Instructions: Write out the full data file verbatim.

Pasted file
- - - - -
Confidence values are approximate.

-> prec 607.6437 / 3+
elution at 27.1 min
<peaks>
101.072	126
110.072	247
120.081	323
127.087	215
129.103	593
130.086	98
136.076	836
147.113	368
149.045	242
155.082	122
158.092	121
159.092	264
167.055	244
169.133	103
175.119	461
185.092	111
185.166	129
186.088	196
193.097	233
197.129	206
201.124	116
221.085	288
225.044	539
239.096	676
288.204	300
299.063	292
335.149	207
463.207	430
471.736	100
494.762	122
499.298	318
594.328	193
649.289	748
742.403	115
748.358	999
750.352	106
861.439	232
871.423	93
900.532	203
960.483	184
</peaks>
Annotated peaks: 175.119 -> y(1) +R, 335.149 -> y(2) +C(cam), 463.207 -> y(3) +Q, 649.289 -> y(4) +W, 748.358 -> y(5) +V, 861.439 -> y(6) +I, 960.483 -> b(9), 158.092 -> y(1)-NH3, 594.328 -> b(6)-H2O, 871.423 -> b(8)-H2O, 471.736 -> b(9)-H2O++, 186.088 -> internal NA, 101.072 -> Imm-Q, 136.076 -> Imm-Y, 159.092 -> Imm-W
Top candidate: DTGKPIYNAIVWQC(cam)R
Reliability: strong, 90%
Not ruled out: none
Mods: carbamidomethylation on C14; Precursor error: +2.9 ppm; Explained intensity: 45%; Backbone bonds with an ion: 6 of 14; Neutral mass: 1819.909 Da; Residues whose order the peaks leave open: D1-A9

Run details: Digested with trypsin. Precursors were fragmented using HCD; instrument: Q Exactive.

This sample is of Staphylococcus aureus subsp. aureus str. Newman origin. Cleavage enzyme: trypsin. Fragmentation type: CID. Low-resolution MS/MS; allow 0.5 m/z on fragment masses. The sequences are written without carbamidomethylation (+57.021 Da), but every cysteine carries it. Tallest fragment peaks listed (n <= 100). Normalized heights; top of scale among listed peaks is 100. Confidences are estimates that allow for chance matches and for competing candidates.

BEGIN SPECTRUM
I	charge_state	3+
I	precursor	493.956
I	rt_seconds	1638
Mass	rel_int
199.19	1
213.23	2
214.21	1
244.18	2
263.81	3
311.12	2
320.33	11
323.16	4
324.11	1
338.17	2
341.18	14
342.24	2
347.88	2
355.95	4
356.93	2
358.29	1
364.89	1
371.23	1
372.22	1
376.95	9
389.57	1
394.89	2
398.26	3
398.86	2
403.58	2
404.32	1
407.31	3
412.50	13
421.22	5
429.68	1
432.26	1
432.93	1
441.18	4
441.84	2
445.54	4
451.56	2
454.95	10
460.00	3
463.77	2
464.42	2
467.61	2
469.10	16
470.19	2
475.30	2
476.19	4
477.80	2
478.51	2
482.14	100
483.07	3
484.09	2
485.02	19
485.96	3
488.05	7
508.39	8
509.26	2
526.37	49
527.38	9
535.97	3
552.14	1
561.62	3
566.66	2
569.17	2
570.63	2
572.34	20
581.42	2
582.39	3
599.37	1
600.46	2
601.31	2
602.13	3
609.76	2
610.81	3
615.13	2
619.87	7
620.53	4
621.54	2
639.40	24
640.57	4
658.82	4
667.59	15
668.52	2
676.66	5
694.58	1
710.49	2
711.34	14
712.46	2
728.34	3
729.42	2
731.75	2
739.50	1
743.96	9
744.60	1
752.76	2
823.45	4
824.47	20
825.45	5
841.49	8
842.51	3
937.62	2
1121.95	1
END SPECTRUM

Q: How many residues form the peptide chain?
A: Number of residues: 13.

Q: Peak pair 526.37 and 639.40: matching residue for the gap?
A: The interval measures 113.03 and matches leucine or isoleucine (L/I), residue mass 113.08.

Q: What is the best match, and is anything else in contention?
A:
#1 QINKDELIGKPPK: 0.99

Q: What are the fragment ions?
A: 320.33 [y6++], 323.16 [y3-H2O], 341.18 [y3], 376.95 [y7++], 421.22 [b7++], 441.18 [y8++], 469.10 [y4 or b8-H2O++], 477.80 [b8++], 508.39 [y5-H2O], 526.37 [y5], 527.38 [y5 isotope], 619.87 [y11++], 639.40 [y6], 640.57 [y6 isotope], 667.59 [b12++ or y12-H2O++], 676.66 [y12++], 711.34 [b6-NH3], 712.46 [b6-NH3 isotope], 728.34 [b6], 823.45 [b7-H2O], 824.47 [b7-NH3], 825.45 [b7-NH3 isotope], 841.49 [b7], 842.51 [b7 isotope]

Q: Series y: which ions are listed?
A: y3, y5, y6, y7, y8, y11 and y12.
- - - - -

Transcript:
Confidence values are approximate.

-> prec 607.6437 / 3+
elution at 27.1 min
<peaks>
101.072	126
110.072	247
120.081	323
127.087	215
129.103	593
130.086	98
136.076	836
147.113	368
149.045	242
155.082	122
158.092	121
159.092	264
167.055	244
169.133	103
175.119	461
185.092	111
185.166	129
186.088	196
193.097	233
197.129	206
201.124	116
221.085	288
225.044	539
239.096	676
288.204	300
299.063	292
335.149	207
463.207	430
471.736	100
494.762	122
499.298	318
594.328	193
649.289	748
742.403	115
748.358	999
750.352	106
861.439	232
871.423	93
900.532	203
960.483	184
</peaks>
Annotated peaks: 175.119 -> y(1) +R, 335.149 -> y(2) +C(cam), 463.207 -> y(3) +Q, 649.289 -> y(4) +W, 748.358 -> y(5) +V, 861.439 -> y(6) +I, 960.483 -> b(9), 158.092 -> y(1)-NH3, 594.328 -> b(6)-H2O, 871.423 -> b(8)-H2O, 471.736 -> b(9)-H2O++, 186.088 -> internal NA, 101.072 -> Imm-Q, 136.076 -> Imm-Y, 159.092 -> Imm-W
Top candidate: DTGKPIYNAIVWQC(cam)R
Reliability: strong, 90%
Not ruled out: none
Mods: carbamidomethylation on C14; Precursor error: +2.9 ppm; Explained intensity: 45%; Backbone bonds with an ion: 6 of 14; Neutral mass: 1819.909 Da; Residues whose order the peaks leave open: D1-A9

Run details: Digested with trypsin. Precursors were fragmented using HCD; instrument: Q Exactive.

This sample is of Staphylococcus aureus subsp. aureus str. Newman origin. Cleavage enzyme: trypsin. Fragmentation type: CID. Low-resolution MS/MS; allow 0.5 m/z on fragment masses. The sequences are written without carbamidomethylation (+57.021 Da), but every cysteine carries it. Tallest fragment peaks listed (n <= 100). Normalized heights; top of scale among listed peaks is 100. Confidences are estimates that allow for chance matches and for competing candidates.

BEGIN SPECTRUM
I	charge_state	3+
I	precursor	493.956
I	rt_seconds	1638
Mass	rel_int
199.19	1
213.23	2
214.21	1
244.18	2
263.81	3
311.12	2
320.33	11
323.16	4
324.11	1
338.17	2
341.18	14
342.24	2
347.88	2
355.95	4
356.93	2
358.29	1
364.89	1
371.23	1
372.22	1
376.95	9
389.57	1
394.89	2
398.26	3
398.86	2
403.58	2
404.32	1
407.31	3
412.50	13
421.22	5
429.68	1
432.26	1
432.93	1
441.18	4
441.84	2
445.54	4
451.56	2
454.95	10
460.00	3
463.77	2
464.42	2
467.61	2
469.10	16
470.19	2
475.30	2
476.19	4
477.80	2
478.51	2
482.14	100
483.07	3
484.09	2
485.02	19
485.96	3
488.05	7
508.39	8
509.26	2
526.37	49
527.38	9
535.97	3
552.14	1
561.62	3
566.66	2
569.17	2
570.63	2
572.34	20
581.42	2
582.39	3
599.37	1
600.46	2
601.31	2
602.13	3
609.76	2
610.81	3
615.13	2
619.87	7
620.53	4
621.54	2
639.40	24
640.57	4
658.82	4
667.59	15
668.52	2
676.66	5
694.58	1
710.49	2
711.34	14
712.46	2
728.34	3
729.42	2
731.75	2
739.50	1
743.96	9
744.60	1
752.76	2
823.45	4
824.47	20
825.45	5
841.49	8
842.51	3
937.62	2
1121.95	1
END SPECTRUM

Q: How many residues form the peptide chain?
A: Number of residues: 13.

Q: Peak pair 526.37 and 639.40: matching residue for the gap?
A: The interval measures 113.03 and matches leucine or isoleucine (L/I), residue mass 113.08.

Q: What is the best match, and is anything else in contention?
A:
#1 QINKDELIGKPPK: 0.99

Q: What are the fragment ions?
A: 320.33 [y6++], 323.16 [y3-H2O], 341.18 [y3], 376.95 [y7++], 421.22 [b7++], 441.18 [y8++], 469.10 [y4 or b8-H2O++], 477.80 [b8++], 508.39 [y5-H2O], 526.37 [y5], 527.38 [y5 isotope], 619.87 [y11++], 639.40 [y6], 640.57 [y6 isotope], 667.59 [b12++ or y12-H2O++], 676.66 [y12++], 711.34 [b6-NH3], 712.46 [b6-NH3 isotope], 728.34 [b6], 823.45 [b7-H2O], 824.47 [b7-NH3], 825.45 [b7-NH3 isotope], 841.49 [b7], 842.51 [b7 isotope]

Q: Series y: which ions are listed?
A: y3, y5, y6, y7, y8, y11 and y12.